The New Cash Managers

With their companies stung by the credit crunch, finance chiefs are buying software to seize control of their cash and gain leverage with their lenders.

Driven by the downturn, CFOs and treasurers are increasingly switching their companies’ financial yardsticks from earnings to cash. As a result, they’re tracking the flow of cash into and out of every nook and cranny of their companies’ operations. And the cash-management buzzword of the day is “visibility.”

But many companies have been ill-equipped to “see” into the bank accounts of their far-flung subsidiaries. Alerted by the disastrous credit crunch that’s only now starting to recede, the difficulty in getting any yield at all for their investments, and the volatility of the U.S. dollar, treasurers and senior finance executives are reaching for more control of their cash management. One step: buying computer tools to be able to view subsidiaries’ cash positions on the executives’ desktops.

Indeed, companies such as Samsonite, the well-known, privately held luggage vendor, have dived into the market for cash-management computer systems. “Everybody wants to know where their cash is. Historically, this company used to have to wait for a monthly close to get a view on cash. But that’s not quick enough anymore. You really need to know on a weekly basis, and part of your culture is making sure everybody understands where their cash is,” says Kyle Gendreau, the company’s CFO. Samsonite’s U.S. retail unit is set to emerge from Chapter 11 protection by the end of this month.

Last November the downturn began to cut into the revenues of the travel industry on which Samsonite depends. With the company facing the likelihood of liquidity problems, it changed its guiding metrics from earnings and earnings before interest, taxes, depreciation, and amortization to cash flow. “We effectively shifted everybody’s focus to cash management and cash forecasting. So at a certain point, your cash flow becomes a more important measure when you’re in a crisis than a p&l,” says Gendreau. “A lot of companies made that shift.”

In tandem with the change in culture came the installation of new cash-management processes. Speaking to CFO from Luxembourg earlier this month, Gendreau said the company has integrated the cash management of the entire company, largely by setting up a 13-week cash-forecast system with weekly reporting. “It’s become an encompassing way of how we operate today,” he said of the system.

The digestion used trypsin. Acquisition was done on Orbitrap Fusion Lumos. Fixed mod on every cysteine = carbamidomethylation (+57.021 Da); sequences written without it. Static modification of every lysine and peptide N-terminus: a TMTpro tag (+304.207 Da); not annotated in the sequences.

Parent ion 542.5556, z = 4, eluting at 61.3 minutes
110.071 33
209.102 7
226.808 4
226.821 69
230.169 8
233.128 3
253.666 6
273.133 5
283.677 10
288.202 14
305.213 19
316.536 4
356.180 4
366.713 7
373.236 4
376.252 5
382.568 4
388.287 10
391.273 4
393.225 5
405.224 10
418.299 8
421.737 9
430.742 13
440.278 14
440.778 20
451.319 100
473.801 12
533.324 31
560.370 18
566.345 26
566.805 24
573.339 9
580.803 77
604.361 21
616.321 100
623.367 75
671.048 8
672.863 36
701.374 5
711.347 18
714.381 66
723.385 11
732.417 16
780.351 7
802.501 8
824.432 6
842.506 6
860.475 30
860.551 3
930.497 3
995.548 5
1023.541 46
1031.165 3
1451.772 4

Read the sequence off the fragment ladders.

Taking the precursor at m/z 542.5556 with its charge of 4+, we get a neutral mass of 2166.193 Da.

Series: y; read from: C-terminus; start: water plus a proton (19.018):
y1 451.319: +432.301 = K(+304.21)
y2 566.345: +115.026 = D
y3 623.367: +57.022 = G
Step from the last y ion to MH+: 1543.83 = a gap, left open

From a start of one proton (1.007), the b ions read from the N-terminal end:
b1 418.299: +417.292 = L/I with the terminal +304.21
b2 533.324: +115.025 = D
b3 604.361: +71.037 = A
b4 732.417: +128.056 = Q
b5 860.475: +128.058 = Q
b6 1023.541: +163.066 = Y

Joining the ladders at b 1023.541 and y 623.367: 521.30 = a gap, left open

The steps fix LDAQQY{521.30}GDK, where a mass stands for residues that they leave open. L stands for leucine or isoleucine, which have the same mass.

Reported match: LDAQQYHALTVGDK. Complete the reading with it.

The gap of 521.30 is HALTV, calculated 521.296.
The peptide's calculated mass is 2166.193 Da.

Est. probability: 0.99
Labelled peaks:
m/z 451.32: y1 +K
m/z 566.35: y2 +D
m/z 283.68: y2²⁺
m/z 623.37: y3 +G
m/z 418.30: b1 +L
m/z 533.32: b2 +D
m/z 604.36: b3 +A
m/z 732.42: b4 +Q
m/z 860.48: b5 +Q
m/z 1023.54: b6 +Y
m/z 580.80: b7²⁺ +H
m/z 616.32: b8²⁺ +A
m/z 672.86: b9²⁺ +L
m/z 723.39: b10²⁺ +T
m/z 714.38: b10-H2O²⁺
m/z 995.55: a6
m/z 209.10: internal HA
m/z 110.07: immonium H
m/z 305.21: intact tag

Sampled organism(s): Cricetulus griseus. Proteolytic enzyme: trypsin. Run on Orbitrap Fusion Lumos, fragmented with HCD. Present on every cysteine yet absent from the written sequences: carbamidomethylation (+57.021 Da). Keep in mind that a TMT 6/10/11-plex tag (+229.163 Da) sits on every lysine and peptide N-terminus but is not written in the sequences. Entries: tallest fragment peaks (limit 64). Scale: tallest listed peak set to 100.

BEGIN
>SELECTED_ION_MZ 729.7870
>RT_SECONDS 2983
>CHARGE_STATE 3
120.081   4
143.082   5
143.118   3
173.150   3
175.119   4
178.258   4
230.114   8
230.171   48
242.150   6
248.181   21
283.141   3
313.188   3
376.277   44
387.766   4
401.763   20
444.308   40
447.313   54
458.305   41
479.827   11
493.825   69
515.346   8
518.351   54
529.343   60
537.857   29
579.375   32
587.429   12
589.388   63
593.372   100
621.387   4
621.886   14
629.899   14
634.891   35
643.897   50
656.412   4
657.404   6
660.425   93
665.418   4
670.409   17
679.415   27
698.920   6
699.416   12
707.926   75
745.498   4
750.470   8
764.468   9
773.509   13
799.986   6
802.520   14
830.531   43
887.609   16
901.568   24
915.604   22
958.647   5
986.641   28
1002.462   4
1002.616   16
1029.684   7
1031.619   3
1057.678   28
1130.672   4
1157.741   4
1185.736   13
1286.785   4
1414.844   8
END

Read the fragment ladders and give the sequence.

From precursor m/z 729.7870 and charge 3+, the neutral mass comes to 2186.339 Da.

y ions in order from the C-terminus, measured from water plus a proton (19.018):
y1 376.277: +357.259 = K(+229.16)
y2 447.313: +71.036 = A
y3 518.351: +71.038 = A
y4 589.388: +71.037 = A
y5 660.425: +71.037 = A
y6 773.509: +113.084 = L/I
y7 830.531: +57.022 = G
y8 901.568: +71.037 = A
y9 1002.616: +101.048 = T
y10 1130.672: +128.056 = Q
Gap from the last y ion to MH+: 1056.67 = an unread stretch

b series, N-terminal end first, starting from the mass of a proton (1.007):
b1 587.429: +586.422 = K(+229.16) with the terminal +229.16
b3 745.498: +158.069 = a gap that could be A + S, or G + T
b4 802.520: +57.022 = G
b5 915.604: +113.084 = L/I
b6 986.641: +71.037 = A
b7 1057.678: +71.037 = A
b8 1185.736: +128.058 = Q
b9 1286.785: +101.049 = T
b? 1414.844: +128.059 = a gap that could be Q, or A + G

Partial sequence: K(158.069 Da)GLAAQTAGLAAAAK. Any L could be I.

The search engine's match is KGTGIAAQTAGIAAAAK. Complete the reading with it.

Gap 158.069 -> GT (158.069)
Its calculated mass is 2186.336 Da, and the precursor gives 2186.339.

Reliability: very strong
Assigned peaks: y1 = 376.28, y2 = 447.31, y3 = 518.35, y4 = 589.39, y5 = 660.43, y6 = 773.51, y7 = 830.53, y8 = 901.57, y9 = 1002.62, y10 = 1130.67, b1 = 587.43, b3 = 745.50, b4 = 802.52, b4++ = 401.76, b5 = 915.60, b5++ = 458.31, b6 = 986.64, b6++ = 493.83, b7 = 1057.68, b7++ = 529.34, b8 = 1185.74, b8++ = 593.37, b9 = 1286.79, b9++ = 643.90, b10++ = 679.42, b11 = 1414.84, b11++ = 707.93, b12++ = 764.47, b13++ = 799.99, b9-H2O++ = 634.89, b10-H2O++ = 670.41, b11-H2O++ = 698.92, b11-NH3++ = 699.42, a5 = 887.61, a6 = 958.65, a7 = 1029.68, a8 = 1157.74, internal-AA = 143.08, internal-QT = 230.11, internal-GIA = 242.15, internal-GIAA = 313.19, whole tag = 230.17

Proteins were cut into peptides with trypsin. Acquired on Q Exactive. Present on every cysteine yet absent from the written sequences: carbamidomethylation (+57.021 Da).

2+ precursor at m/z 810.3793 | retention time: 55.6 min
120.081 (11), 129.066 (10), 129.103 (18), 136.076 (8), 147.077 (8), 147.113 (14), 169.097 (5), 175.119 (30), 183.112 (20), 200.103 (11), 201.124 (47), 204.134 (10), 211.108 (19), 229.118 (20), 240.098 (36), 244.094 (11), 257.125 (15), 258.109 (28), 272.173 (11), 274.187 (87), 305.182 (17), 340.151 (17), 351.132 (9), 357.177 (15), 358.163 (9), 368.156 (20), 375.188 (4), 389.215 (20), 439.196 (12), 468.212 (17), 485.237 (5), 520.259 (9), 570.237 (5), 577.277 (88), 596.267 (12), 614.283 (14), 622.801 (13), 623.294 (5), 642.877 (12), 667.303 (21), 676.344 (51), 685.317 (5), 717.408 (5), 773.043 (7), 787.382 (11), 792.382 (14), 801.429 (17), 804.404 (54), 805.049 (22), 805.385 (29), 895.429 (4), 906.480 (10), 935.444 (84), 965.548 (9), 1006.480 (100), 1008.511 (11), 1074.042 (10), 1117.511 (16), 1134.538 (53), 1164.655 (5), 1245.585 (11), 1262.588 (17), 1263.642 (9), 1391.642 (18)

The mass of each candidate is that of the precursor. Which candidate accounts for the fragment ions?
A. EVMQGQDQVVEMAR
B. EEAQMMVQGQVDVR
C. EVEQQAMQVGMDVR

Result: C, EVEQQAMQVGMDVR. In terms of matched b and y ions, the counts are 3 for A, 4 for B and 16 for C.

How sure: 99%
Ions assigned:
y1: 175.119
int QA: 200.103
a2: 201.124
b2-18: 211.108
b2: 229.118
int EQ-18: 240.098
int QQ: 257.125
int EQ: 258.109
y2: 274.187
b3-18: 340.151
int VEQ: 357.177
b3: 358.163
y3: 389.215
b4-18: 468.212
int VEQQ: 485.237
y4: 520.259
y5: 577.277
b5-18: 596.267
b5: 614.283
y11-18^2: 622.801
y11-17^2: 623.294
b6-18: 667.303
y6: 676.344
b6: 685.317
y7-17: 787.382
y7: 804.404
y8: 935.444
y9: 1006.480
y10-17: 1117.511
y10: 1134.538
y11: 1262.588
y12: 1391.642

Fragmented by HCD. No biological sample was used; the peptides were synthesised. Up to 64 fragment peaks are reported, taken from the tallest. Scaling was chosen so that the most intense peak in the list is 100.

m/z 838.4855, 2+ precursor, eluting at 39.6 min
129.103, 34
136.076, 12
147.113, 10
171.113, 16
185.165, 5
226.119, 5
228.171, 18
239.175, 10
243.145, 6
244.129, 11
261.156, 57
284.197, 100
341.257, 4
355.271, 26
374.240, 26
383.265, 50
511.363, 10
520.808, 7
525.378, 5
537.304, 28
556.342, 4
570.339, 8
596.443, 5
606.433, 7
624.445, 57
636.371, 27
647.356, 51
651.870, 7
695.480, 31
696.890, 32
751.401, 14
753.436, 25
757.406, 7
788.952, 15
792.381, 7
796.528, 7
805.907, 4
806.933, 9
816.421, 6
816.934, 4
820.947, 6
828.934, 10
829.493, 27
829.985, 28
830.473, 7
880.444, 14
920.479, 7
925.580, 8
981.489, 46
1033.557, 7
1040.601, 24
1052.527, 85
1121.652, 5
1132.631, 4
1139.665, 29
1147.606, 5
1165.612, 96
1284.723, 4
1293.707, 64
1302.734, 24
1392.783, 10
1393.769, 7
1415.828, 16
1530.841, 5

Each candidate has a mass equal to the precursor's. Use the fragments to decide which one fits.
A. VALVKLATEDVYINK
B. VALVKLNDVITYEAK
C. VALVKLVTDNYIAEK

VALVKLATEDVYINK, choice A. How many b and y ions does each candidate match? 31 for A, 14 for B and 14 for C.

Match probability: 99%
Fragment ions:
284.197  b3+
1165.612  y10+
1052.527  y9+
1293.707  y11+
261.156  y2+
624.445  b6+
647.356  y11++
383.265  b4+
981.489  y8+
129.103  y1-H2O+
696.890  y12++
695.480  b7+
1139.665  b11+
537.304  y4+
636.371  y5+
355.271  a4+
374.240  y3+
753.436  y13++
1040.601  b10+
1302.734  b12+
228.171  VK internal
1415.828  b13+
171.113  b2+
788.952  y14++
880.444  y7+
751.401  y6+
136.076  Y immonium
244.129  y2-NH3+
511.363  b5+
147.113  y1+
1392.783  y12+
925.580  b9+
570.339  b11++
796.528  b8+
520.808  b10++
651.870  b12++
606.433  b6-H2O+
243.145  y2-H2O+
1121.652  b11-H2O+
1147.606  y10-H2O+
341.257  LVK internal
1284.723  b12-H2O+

Although at first the tool supplied data in the form of Excel spreadsheets, the company is moving toward more automated software. Samsonite is replacing the spreadsheets with Cognos TM1, a Web-based tool that enables users to easily view forecast updates on a weekly basis. “As we put in this automation tool, it will take a little bit out of the busy work out of putting this stuff into Excel, and it will allow people to focus on the qualitative pieces” of managing cash, said Gendreau.

Similarly, spurred by volatile global financial conditions, Norsk Hydro, a New York Stock Exchange–traded Norwegian aluminum and renewable-energy giant, is integrating its treasury systems. “The increased volatility of [the U.S. dollar] has increased Hydro’s focus on currency risk and currency management. Also, forecasting of cash reserves and managing counterparty risk are increasingly important,” Peik Norenberg, the company’s senior vice president of corporate finance, said in an e-mail.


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